nachricht Less is more? Gene switch for healthy aging found
25.05.2018 | Leibniz-Institut für Alternsforschung - Fritz-Lipmann-Institut e.V. (FLI)

All articles from Life Sciences >>>

The most recent press releases about innovation >>>

Die letzten 5 Focus-News des innovations-reports im Überblick:

Im Focus: Powerful IT security for the car of the future – research alliance develops new approaches

The more electronics steer, accelerate and brake cars, the more important it is to protect them against cyber-attacks. That is why 15 partners from industry and academia will work together over the next three years on new approaches to IT security in self-driving cars. The joint project goes by the name Security For Connected, Autonomous Cars (SecForCARs) and has funding of €7.2 million from the German Federal Ministry of Education and Research. Infineon is leading the project.

Vehicles already offer diverse communication interfaces and more and more automated functions, such as distance and lane-keeping assist systems. At the same...

Im Focus: Molecular switch will facilitate the development of pioneering electro-optical devices

A research team led by physicists at the Technical University of Munich (TUM) has developed molecular nanoswitches that can be toggled between two structurally different states using an applied voltage. They can serve as the basis for a pioneering class of devices that could replace silicon-based components with organic molecules.

The development of new electronic technologies drives the incessant reduction of functional component sizes. In the context of an international collaborative...

Im Focus: LZH showcases laser material processing of tomorrow at the LASYS 2018

At the LASYS 2018, from June 5th to 7th, the Laser Zentrum Hannover e.V. (LZH) will be showcasing processes for the laser material processing of tomorrow in hall 4 at stand 4E75. With blown bomb shells the LZH will present first results of a research project on civil security.

At this year's LASYS, the LZH will exhibit light-based processes such as cutting, welding, ablation and structuring as well as additive manufacturing for...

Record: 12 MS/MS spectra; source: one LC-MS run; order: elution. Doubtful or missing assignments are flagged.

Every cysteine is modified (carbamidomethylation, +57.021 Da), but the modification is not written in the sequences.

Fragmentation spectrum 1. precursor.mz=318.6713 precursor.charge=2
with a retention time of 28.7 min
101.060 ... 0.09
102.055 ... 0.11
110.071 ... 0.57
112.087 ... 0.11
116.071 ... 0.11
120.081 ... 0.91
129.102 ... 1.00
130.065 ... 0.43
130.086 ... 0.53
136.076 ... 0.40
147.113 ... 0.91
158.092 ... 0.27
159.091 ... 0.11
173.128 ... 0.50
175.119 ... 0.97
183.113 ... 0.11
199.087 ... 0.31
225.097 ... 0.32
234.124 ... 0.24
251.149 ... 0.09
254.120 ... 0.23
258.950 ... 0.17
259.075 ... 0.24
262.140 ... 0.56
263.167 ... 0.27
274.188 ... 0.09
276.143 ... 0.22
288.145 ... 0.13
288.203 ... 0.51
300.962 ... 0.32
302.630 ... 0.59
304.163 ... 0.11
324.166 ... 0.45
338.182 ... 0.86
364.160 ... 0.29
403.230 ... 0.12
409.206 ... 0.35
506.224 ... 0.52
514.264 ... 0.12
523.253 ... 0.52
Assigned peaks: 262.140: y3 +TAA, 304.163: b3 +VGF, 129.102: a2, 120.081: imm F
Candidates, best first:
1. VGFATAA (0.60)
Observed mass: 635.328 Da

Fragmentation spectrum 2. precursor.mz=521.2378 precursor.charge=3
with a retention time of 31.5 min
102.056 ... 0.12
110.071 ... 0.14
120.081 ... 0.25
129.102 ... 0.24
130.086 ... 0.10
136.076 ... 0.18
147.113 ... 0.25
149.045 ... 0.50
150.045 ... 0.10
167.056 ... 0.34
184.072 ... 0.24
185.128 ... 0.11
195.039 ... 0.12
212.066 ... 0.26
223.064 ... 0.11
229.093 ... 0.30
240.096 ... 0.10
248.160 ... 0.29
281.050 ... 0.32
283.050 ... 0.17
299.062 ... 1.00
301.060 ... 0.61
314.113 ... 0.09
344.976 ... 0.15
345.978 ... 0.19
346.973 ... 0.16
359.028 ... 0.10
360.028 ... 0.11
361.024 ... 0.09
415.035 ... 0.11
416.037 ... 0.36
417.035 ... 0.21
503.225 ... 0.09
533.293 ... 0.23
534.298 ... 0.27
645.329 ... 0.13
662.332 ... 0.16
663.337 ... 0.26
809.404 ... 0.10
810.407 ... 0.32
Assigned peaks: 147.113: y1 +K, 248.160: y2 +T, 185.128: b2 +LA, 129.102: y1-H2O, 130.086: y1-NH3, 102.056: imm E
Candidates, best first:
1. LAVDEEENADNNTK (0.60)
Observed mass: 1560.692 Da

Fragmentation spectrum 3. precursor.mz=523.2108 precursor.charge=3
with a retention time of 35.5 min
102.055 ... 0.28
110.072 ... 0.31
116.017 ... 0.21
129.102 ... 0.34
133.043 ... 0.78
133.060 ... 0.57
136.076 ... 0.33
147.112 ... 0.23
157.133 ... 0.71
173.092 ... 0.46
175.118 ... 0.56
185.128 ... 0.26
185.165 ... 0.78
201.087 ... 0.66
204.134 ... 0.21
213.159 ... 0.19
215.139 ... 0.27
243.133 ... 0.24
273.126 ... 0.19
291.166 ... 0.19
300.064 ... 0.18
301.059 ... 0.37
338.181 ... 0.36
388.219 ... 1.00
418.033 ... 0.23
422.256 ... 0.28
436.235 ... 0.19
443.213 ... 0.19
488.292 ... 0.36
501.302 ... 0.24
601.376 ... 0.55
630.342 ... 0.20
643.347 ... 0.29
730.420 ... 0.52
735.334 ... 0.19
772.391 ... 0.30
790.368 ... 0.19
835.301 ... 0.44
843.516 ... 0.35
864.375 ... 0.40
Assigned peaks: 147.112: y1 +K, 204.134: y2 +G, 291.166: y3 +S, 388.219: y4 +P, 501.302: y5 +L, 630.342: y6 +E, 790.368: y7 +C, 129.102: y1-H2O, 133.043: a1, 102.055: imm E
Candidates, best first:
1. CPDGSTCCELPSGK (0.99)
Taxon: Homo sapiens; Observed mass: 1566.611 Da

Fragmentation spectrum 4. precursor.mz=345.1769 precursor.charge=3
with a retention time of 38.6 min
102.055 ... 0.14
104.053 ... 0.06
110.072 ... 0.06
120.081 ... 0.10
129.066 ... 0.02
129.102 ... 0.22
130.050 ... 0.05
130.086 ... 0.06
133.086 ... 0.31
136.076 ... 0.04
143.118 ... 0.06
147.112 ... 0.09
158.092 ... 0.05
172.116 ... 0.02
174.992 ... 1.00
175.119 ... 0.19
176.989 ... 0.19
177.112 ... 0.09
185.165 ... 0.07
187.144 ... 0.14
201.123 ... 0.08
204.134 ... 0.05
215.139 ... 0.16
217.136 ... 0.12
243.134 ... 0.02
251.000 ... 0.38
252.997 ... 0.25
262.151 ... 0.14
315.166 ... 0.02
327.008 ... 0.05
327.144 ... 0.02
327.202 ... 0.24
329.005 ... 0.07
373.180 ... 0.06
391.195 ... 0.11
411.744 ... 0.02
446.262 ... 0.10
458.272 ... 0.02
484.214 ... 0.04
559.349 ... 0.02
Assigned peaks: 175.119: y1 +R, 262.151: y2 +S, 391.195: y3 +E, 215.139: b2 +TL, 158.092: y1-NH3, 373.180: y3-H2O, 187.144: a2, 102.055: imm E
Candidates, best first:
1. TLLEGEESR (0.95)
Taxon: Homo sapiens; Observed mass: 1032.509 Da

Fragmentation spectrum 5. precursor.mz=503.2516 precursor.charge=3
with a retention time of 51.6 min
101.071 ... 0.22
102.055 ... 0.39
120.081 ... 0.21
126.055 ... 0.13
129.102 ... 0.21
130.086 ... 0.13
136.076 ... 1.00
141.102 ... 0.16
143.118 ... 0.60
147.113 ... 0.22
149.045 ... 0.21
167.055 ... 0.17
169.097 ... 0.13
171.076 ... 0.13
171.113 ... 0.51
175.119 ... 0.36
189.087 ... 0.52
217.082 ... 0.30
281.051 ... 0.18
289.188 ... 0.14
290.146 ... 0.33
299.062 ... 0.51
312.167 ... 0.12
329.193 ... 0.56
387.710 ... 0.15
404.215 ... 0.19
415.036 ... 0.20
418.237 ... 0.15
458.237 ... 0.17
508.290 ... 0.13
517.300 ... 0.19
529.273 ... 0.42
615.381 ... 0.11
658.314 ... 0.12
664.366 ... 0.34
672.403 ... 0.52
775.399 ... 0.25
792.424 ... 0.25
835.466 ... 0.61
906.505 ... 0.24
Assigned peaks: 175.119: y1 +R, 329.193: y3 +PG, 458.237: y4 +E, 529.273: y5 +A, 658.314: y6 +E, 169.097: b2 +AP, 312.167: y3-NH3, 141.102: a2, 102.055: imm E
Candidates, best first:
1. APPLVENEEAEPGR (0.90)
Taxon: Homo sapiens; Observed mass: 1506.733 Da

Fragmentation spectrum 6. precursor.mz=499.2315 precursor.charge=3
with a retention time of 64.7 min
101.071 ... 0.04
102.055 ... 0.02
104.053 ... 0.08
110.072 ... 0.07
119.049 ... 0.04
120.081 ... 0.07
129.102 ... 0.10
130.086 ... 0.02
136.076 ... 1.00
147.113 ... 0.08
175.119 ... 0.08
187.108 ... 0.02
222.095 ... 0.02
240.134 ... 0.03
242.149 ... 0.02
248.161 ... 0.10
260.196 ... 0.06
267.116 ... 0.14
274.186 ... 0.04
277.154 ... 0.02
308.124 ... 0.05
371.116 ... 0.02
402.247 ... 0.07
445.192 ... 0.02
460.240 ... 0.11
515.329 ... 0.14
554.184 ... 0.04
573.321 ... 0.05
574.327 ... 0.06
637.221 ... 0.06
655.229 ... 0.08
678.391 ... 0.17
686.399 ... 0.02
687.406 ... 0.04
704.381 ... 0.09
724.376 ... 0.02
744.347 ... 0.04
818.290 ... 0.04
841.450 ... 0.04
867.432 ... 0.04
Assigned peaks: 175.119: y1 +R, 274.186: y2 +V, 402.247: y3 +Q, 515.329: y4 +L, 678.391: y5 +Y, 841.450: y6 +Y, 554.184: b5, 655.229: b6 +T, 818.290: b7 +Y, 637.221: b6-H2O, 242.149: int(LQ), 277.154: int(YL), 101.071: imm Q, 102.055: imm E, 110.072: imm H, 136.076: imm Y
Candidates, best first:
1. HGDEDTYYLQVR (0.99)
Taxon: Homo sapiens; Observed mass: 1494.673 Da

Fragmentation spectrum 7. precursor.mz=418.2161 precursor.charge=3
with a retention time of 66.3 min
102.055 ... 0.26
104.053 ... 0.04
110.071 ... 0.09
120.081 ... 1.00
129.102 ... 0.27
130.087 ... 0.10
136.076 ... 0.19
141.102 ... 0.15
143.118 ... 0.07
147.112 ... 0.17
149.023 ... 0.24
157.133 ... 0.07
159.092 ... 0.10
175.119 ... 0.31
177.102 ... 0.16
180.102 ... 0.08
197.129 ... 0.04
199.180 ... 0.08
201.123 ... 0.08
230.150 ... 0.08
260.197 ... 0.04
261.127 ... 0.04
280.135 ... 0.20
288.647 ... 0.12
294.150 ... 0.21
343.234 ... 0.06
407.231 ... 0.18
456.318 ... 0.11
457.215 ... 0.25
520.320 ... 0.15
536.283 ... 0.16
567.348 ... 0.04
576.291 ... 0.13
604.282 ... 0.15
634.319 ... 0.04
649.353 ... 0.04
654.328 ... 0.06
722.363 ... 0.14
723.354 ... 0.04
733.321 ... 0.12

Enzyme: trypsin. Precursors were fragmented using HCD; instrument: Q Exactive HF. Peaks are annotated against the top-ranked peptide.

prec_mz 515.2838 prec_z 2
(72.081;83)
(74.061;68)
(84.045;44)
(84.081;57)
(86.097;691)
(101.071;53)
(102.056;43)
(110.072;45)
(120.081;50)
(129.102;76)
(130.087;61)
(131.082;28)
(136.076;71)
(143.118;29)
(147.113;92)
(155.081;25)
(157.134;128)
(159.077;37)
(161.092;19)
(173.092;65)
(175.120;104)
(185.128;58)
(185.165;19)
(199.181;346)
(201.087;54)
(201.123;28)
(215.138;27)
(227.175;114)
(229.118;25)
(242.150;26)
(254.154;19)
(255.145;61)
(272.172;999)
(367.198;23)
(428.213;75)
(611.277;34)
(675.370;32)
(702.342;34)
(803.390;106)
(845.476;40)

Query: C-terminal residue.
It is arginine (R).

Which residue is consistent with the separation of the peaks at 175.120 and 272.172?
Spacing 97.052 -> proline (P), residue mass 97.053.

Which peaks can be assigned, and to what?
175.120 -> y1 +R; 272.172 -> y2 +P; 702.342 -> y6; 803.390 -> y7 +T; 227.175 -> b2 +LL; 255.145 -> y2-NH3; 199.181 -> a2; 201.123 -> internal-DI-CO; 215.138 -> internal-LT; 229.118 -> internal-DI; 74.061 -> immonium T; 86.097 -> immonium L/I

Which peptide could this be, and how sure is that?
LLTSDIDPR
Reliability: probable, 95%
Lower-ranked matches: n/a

Im Focus: Self-illuminating pixels for a new display generation

There are videos on the internet that can make one marvel at technology. For example, a smartphone is casually bent around the arm or a thin-film display is rolled in all directions and with almost every diameter. From the user's point of view, this looks fantastic. From a professional point of view, however, the question arises: Is that already possible?

At Display Week 2018, scientists from the Fraunhofer Institute for Applied Polymer Research IAP will be demonstrating today’s technological possibilities and...

Im Focus: Explanation for puzzling quantum oscillations has been found

So-called quantum many-body scars allow quantum systems to stay out of equilibrium much longer, explaining experiment | Study published in Nature Physics

Recently, researchers from Harvard and MIT succeeded in trapping a record 53 atoms and individually controlling their quantum state, realizing what is called a...

All Focus news of the innovation-report >>>

Anzeige

Anzeige

VideoLinks
Industry & Economy
Event News

In focus: Climate adapted plants

25.05.2018 | Event News

Save the date: Forum European Neuroscience – 07-11 July 2018 in Berlin, Germany

02.05.2018 | Event News

Invitation to the upcoming "Current Topics in Bioinformatics: Big Data in Genomics and Medicine"

13.04.2018 | Event News

 
Latest News

In focus: Climate adapted plants

25.05.2018 | Event News

Flow probes from the 3D printer

25.05.2018 | Machine Engineering

Less is more? Gene switch for healthy aging found

25.05.2018 | Life Sciences

VideoLinks
Science & Research
Overview of more VideoLinks >>>